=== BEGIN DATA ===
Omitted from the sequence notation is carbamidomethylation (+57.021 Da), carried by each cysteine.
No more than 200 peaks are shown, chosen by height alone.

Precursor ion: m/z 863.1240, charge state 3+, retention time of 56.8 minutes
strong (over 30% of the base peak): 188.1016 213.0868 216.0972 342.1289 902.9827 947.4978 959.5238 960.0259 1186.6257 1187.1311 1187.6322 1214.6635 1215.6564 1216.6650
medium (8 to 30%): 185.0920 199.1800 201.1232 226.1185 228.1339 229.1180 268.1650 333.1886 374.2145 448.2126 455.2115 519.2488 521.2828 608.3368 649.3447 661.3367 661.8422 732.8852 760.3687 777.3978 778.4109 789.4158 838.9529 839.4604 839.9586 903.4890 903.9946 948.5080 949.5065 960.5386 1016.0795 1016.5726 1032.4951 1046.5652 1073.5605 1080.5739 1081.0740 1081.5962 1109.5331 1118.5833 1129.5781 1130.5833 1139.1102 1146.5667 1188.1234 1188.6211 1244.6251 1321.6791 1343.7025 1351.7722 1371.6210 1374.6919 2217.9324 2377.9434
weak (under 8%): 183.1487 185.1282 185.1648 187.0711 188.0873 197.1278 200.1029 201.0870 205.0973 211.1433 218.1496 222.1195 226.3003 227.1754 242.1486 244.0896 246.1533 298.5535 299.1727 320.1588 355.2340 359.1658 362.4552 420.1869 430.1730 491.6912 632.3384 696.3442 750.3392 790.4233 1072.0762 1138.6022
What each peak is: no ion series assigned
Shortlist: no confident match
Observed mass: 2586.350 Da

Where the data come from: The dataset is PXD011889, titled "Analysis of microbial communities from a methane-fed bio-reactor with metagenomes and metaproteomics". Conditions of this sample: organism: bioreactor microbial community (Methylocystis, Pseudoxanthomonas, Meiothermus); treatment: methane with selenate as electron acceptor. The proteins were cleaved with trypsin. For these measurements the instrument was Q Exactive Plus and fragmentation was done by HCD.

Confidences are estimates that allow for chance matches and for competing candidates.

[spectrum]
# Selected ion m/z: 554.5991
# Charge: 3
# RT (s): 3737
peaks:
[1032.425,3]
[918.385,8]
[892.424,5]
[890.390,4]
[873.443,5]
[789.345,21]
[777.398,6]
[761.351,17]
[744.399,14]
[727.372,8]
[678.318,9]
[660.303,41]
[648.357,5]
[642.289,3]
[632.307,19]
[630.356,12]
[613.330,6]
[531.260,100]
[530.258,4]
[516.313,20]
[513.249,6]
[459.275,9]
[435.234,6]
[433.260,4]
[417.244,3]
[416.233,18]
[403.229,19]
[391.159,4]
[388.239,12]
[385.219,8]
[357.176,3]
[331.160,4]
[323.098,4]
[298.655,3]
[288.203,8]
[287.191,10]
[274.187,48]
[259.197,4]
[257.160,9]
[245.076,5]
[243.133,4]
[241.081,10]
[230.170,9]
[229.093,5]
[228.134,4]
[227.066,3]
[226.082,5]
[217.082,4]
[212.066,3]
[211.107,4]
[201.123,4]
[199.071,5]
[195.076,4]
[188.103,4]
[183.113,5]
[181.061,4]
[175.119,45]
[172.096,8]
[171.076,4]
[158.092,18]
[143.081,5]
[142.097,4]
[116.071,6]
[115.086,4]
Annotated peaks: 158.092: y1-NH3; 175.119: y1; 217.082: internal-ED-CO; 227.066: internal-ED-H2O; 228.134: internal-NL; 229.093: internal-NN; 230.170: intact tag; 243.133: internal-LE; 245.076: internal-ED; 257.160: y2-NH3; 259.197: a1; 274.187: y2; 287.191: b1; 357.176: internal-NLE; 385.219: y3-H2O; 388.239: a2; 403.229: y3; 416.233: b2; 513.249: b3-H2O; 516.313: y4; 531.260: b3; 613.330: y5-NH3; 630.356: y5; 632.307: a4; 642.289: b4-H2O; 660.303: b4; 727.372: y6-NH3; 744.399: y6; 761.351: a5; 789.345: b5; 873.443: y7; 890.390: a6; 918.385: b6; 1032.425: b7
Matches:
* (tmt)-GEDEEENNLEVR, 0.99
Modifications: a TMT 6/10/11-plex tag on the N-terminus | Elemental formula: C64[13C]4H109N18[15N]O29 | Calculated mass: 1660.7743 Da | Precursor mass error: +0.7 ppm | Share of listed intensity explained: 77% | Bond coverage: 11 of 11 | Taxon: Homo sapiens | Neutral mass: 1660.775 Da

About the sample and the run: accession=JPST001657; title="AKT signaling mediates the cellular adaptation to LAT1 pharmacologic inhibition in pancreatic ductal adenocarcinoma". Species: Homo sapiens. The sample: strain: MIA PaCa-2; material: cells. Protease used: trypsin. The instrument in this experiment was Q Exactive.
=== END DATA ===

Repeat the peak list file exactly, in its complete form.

Omitted from the sequence notation is carbamidomethylation (+57.021 Da), carried by each cysteine.
No more than 200 peaks are shown, chosen by height alone.

Precursor ion: m/z 863.1240, charge state 3+, retention time of 56.8 minutes
strong (over 30% of the base peak): 188.1016 213.0868 216.0972 342.1289 902.9827 947.4978 959.5238 960.0259 1186.6257 1187.1311 1187.6322 1214.6635 1215.6564 1216.6650
medium (8 to 30%): 185.0920 199.1800 201.1232 226.1185 228.1339 229.1180 268.1650 333.1886 374.2145 448.2126 455.2115 519.2488 521.2828 608.3368 649.3447 661.3367 661.8422 732.8852 760.3687 777.3978 778.4109 789.4158 838.9529 839.4604 839.9586 903.4890 903.9946 948.5080 949.5065 960.5386 1016.0795 1016.5726 1032.4951 1046.5652 1073.5605 1080.5739 1081.0740 1081.5962 1109.5331 1118.5833 1129.5781 1130.5833 1139.1102 1146.5667 1188.1234 1188.6211 1244.6251 1321.6791 1343.7025 1351.7722 1371.6210 1374.6919 2217.9324 2377.9434
weak (under 8%): 183.1487 185.1282 185.1648 187.0711 188.0873 197.1278 200.1029 201.0870 205.0973 211.1433 218.1496 222.1195 226.3003 227.1754 242.1486 244.0896 246.1533 298.5535 299.1727 320.1588 355.2340 359.1658 362.4552 420.1869 430.1730 491.6912 632.3384 696.3442 750.3392 790.4233 1072.0762 1138.6022
What each peak is: no ion series assigned
Shortlist: no confident match
Observed mass: 2586.350 Da

Where the data come from: The dataset is PXD011889, titled "Analysis of microbial communities from a methane-fed bio-reactor with metagenomes and metaproteomics". Conditions of this sample: organism: bioreactor microbial community (Methylocystis, Pseudoxanthomonas, Meiothermus); treatment: methane with selenate as electron acceptor. The proteins were cleaved with trypsin. For these measurements the instrument was Q Exactive Plus and fragmentation was done by HCD.

Confidences are estimates that allow for chance matches and for competing candidates.

[spectrum]
# Selected ion m/z: 554.5991
# Charge: 3
# RT (s): 3737
peaks:
[1032.425,3]
[918.385,8]
[892.424,5]
[890.390,4]
[873.443,5]
[789.345,21]
[777.398,6]
[761.351,17]
[744.399,14]
[727.372,8]
[678.318,9]
[660.303,41]
[648.357,5]
[642.289,3]
[632.307,19]
[630.356,12]
[613.330,6]
[531.260,100]
[530.258,4]
[516.313,20]
[513.249,6]
[459.275,9]
[435.234,6]
[433.260,4]
[417.244,3]
[416.233,18]
[403.229,19]
[391.159,4]
[388.239,12]
[385.219,8]
[357.176,3]
[331.160,4]
[323.098,4]
[298.655,3]
[288.203,8]
[287.191,10]
[274.187,48]
[259.197,4]
[257.160,9]
[245.076,5]
[243.133,4]
[241.081,10]
[230.170,9]
[229.093,5]
[228.134,4]
[227.066,3]
[226.082,5]
[217.082,4]
[212.066,3]
[211.107,4]
[201.123,4]
[199.071,5]
[195.076,4]
[188.103,4]
[183.113,5]
[181.061,4]
[175.119,45]
[172.096,8]
[171.076,4]
[158.092,18]
[143.081,5]
[142.097,4]
[116.071,6]
[115.086,4]
Annotated peaks: 158.092: y1-NH3; 175.119: y1; 217.082: internal-ED-CO; 227.066: internal-ED-H2O; 228.134: internal-NL; 229.093: internal-NN; 230.170: intact tag; 243.133: internal-LE; 245.076: internal-ED; 257.160: y2-NH3; 259.197: a1; 274.187: y2; 287.191: b1; 357.176: internal-NLE; 385.219: y3-H2O; 388.239: a2; 403.229: y3; 416.233: b2; 513.249: b3-H2O; 516.313: y4; 531.260: b3; 613.330: y5-NH3; 630.356: y5; 632.307: a4; 642.289: b4-H2O; 660.303: b4; 727.372: y6-NH3; 744.399: y6; 761.351: a5; 789.345: b5; 873.443: y7; 890.390: a6; 918.385: b6; 1032.425: b7
Matches:
* (tmt)-GEDEEENNLEVR, 0.99
Modifications: a TMT 6/10/11-plex tag on the N-terminus | Elemental formula: C64[13C]4H109N18[15N]O29 | Calculated mass: 1660.7743 Da | Precursor mass error: +0.7 ppm | Share of listed intensity explained: 77% | Bond coverage: 11 of 11 | Taxon: Homo sapiens | Neutral mass: 1660.775 Da

About the sample and the run: accession=JPST001657; title="AKT signaling mediates the cellular adaptation to LAT1 pharmacologic inhibition in pancreatic ductal adenocarcinoma". Species: Homo sapiens. The sample: strain: MIA PaCa-2; material: cells. Protease used: trypsin. The instrument in this experiment was Q Exactive.